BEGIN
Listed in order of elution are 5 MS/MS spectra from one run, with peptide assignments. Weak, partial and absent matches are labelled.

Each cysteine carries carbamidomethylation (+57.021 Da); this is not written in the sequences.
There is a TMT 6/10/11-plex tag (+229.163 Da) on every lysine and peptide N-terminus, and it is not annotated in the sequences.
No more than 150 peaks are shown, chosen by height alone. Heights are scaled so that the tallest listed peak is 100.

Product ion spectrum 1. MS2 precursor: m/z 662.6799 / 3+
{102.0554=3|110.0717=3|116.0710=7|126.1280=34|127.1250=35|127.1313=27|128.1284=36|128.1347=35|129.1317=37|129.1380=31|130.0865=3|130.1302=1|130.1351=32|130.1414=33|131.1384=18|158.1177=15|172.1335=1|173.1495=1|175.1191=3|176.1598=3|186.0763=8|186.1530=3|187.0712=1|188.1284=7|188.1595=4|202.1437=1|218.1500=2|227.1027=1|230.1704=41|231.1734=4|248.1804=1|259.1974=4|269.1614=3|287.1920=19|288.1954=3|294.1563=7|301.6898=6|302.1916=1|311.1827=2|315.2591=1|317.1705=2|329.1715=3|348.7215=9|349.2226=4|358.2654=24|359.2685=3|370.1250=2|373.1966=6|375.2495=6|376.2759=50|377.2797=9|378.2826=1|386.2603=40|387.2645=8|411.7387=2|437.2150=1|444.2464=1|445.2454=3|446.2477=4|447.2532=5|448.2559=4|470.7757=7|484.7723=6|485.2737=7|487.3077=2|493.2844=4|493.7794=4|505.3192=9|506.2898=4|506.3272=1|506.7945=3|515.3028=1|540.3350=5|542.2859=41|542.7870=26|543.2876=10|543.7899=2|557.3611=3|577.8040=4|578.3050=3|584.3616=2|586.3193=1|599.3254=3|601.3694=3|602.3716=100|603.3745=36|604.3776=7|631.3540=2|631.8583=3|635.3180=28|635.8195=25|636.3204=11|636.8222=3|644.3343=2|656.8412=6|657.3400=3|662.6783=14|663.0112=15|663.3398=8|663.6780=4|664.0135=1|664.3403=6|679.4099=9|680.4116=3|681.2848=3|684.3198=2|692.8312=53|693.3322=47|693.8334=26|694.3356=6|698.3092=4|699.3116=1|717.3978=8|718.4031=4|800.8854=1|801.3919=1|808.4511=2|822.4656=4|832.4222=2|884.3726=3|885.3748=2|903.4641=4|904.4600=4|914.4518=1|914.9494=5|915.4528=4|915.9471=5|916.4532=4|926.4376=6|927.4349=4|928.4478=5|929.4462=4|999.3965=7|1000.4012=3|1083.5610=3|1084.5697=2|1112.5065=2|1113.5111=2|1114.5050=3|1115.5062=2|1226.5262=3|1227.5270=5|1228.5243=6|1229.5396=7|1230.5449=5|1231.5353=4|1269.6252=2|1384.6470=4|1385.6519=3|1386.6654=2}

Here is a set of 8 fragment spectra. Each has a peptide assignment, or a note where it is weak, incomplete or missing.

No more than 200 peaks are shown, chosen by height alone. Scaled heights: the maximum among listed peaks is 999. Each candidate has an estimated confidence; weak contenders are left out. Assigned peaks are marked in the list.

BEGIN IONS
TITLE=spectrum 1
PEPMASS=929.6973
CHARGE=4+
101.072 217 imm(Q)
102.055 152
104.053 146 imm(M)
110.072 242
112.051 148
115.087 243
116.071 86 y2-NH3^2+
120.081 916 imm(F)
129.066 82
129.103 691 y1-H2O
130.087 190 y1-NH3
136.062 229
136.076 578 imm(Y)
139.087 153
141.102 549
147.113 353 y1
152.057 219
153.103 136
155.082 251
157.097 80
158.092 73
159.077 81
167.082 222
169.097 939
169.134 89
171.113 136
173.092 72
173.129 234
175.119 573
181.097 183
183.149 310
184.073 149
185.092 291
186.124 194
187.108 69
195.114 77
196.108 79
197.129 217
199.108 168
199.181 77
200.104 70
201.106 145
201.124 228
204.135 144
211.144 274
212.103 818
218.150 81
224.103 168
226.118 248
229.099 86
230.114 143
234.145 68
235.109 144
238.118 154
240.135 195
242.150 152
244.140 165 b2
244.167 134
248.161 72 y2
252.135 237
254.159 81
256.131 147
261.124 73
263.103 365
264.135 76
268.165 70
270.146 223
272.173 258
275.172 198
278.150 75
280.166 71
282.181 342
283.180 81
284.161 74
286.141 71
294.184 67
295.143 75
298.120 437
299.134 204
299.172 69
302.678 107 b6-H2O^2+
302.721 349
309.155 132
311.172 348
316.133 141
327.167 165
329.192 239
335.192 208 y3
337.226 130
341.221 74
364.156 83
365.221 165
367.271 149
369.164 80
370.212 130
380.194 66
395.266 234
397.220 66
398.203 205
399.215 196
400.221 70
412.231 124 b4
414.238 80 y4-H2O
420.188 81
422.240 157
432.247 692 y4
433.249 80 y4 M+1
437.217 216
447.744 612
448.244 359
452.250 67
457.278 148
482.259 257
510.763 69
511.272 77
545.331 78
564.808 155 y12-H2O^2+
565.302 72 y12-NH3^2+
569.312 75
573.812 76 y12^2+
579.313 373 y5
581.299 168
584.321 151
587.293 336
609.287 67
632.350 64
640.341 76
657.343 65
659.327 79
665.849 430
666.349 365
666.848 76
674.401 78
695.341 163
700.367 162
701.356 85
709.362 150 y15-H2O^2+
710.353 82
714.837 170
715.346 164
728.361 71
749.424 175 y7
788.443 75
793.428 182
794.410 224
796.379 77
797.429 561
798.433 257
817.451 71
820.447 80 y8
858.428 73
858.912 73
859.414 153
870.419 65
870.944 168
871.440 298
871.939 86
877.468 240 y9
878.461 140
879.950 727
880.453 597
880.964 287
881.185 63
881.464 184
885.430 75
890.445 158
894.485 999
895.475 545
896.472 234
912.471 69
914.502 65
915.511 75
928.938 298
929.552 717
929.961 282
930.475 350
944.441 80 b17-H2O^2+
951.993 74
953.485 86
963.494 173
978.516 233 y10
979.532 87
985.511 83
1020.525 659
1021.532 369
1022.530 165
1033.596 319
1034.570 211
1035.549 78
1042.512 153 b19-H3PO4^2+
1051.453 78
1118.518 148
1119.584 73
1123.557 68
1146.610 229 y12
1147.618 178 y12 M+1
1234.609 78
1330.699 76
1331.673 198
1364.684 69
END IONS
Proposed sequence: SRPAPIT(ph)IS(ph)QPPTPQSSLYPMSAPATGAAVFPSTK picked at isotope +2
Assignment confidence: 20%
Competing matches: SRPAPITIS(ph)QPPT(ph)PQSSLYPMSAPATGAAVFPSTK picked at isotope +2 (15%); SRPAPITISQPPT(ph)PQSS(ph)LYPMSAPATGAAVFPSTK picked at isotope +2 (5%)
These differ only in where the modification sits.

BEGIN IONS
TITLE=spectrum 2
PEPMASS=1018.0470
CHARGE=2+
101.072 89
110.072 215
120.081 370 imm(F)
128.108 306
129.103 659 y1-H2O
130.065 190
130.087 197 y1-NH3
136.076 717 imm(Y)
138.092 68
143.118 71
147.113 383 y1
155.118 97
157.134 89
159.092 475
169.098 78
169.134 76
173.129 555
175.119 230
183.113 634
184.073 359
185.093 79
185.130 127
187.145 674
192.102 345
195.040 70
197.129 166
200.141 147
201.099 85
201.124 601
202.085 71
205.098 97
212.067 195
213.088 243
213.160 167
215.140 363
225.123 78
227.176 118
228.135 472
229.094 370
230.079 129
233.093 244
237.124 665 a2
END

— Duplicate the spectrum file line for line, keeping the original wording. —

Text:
Listed in order of elution are 5 MS/MS spectra from one run, with peptide assignments. Weak, partial and absent matches are labelled.

Each cysteine carries carbamidomethylation (+57.021 Da); this is not written in the sequences.
There is a TMT 6/10/11-plex tag (+229.163 Da) on every lysine and peptide N-terminus, and it is not annotated in the sequences.
No more than 150 peaks are shown, chosen by height alone. Heights are scaled so that the tallest listed peak is 100.

Product ion spectrum 1. MS2 precursor: m/z 662.6799 / 3+
{102.0554=3|110.0717=3|116.0710=7|126.1280=34|127.1250=35|127.1313=27|128.1284=36|128.1347=35|129.1317=37|129.1380=31|130.0865=3|130.1302=1|130.1351=32|130.1414=33|131.1384=18|158.1177=15|172.1335=1|173.1495=1|175.1191=3|176.1598=3|186.0763=8|186.1530=3|187.0712=1|188.1284=7|188.1595=4|202.1437=1|218.1500=2|227.1027=1|230.1704=41|231.1734=4|248.1804=1|259.1974=4|269.1614=3|287.1920=19|288.1954=3|294.1563=7|301.6898=6|302.1916=1|311.1827=2|315.2591=1|317.1705=2|329.1715=3|348.7215=9|349.2226=4|358.2654=24|359.2685=3|370.1250=2|373.1966=6|375.2495=6|376.2759=50|377.2797=9|378.2826=1|386.2603=40|387.2645=8|411.7387=2|437.2150=1|444.2464=1|445.2454=3|446.2477=4|447.2532=5|448.2559=4|470.7757=7|484.7723=6|485.2737=7|487.3077=2|493.2844=4|493.7794=4|505.3192=9|506.2898=4|506.3272=1|506.7945=3|515.3028=1|540.3350=5|542.2859=41|542.7870=26|543.2876=10|543.7899=2|557.3611=3|577.8040=4|578.3050=3|584.3616=2|586.3193=1|599.3254=3|601.3694=3|602.3716=100|603.3745=36|604.3776=7|631.3540=2|631.8583=3|635.3180=28|635.8195=25|636.3204=11|636.8222=3|644.3343=2|656.8412=6|657.3400=3|662.6783=14|663.0112=15|663.3398=8|663.6780=4|664.0135=1|664.3403=6|679.4099=9|680.4116=3|681.2848=3|684.3198=2|692.8312=53|693.3322=47|693.8334=26|694.3356=6|698.3092=4|699.3116=1|717.3978=8|718.4031=4|800.8854=1|801.3919=1|808.4511=2|822.4656=4|832.4222=2|884.3726=3|885.3748=2|903.4641=4|904.4600=4|914.4518=1|914.9494=5|915.4528=4|915.9471=5|916.4532=4|926.4376=6|927.4349=4|928.4478=5|929.4462=4|999.3965=7|1000.4012=3|1083.5610=3|1084.5697=2|1112.5065=2|1113.5111=2|1114.5050=3|1115.5062=2|1226.5262=3|1227.5270=5|1228.5243=6|1229.5396=7|1230.5449=5|1231.5353=4|1269.6252=2|1384.6470=4|1385.6519=3|1386.6654=2}

Here is a set of 8 fragment spectra. Each has a peptide assignment, or a note where it is weak, incomplete or missing.

No more than 200 peaks are shown, chosen by height alone. Scaled heights: the maximum among listed peaks is 999. Each candidate has an estimated confidence; weak contenders are left out. Assigned peaks are marked in the list.

BEGIN IONS
TITLE=spectrum 1
PEPMASS=929.6973
CHARGE=4+
101.072 217 imm(Q)
102.055 152
104.053 146 imm(M)
110.072 242
112.051 148
115.087 243
116.071 86 y2-NH3^2+
120.081 916 imm(F)
129.066 82
129.103 691 y1-H2O
130.087 190 y1-NH3
136.062 229
136.076 578 imm(Y)
139.087 153
141.102 549
147.113 353 y1
152.057 219
153.103 136
155.082 251
157.097 80
158.092 73
159.077 81
167.082 222
169.097 939
169.134 89
171.113 136
173.092 72
173.129 234
175.119 573
181.097 183
183.149 310
184.073 149
185.092 291
186.124 194
187.108 69
195.114 77
196.108 79
197.129 217
199.108 168
199.181 77
200.104 70
201.106 145
201.124 228
204.135 144
211.144 274
212.103 818
218.150 81
224.103 168
226.118 248
229.099 86
230.114 143
234.145 68
235.109 144
238.118 154
240.135 195
242.150 152
244.140 165 b2
244.167 134
248.161 72 y2
252.135 237
254.159 81
256.131 147
261.124 73
263.103 365
264.135 76
268.165 70
270.146 223
272.173 258
275.172 198
278.150 75
280.166 71
282.181 342
283.180 81
284.161 74
286.141 71
294.184 67
295.143 75
298.120 437
299.134 204
299.172 69
302.678 107 b6-H2O^2+
302.721 349
309.155 132
311.172 348
316.133 141
327.167 165
329.192 239
335.192 208 y3
337.226 130
341.221 74
364.156 83
365.221 165
367.271 149
369.164 80
370.212 130
380.194 66
395.266 234
397.220 66
398.203 205
399.215 196
400.221 70
412.231 124 b4
414.238 80 y4-H2O
420.188 81
422.240 157
432.247 692 y4
433.249 80 y4 M+1
437.217 216
447.744 612
448.244 359
452.250 67
457.278 148
482.259 257
510.763 69
511.272 77
545.331 78
564.808 155 y12-H2O^2+
565.302 72 y12-NH3^2+
569.312 75
573.812 76 y12^2+
579.313 373 y5
581.299 168
584.321 151
587.293 336
609.287 67
632.350 64
640.341 76
657.343 65
659.327 79
665.849 430
666.349 365
666.848 76
674.401 78
695.341 163
700.367 162
701.356 85
709.362 150 y15-H2O^2+
710.353 82
714.837 170
715.346 164
728.361 71
749.424 175 y7
788.443 75
793.428 182
794.410 224
796.379 77
797.429 561
798.433 257
817.451 71
820.447 80 y8
858.428 73
858.912 73
859.414 153
870.419 65
870.944 168
871.440 298
871.939 86
877.468 240 y9
878.461 140
879.950 727
880.453 597
880.964 287
881.185 63
881.464 184
885.430 75
890.445 158
894.485 999
895.475 545
896.472 234
912.471 69
914.502 65
915.511 75
928.938 298
929.552 717
929.961 282
930.475 350
944.441 80 b17-H2O^2+
951.993 74
953.485 86
963.494 173
978.516 233 y10
979.532 87
985.511 83
1020.525 659
1021.532 369
1022.530 165
1033.596 319
1034.570 211
1035.549 78
1042.512 153 b19-H3PO4^2+
1051.453 78
1118.518 148
1119.584 73
1123.557 68
1146.610 229 y12
1147.618 178 y12 M+1
1234.609 78
1330.699 76
1331.673 198
1364.684 69
END IONS
Proposed sequence: SRPAPIT(ph)IS(ph)QPPTPQSSLYPMSAPATGAAVFPSTK picked at isotope +2
Assignment confidence: 20%
Competing matches: SRPAPITIS(ph)QPPT(ph)PQSSLYPMSAPATGAAVFPSTK picked at isotope +2 (15%); SRPAPITISQPPT(ph)PQSS(ph)LYPMSAPATGAAVFPSTK picked at isotope +2 (5%)
These differ only in where the modification sits.

BEGIN IONS
TITLE=spectrum 2
PEPMASS=1018.0470
CHARGE=2+
101.072 89
110.072 215
120.081 370 imm(F)
128.108 306
129.103 659 y1-H2O
130.065 190
130.087 197 y1-NH3
136.076 717 imm(Y)
138.092 68
143.118 71
147.113 383 y1
155.118 97
157.134 89
159.092 475
169.098 78
169.134 76
173.129 555
175.119 230
183.113 634
184.073 359
185.093 79
185.130 127
187.145 674
192.102 345
195.040 70
197.129 166
200.141 147
201.099 85
201.124 601
202.085 71
205.098 97
212.067 195
213.088 243
213.160 167
215.140 363
225.123 78
227.176 118
228.135 472
229.094 370
230.079 129
233.093 244
237.124 665 a2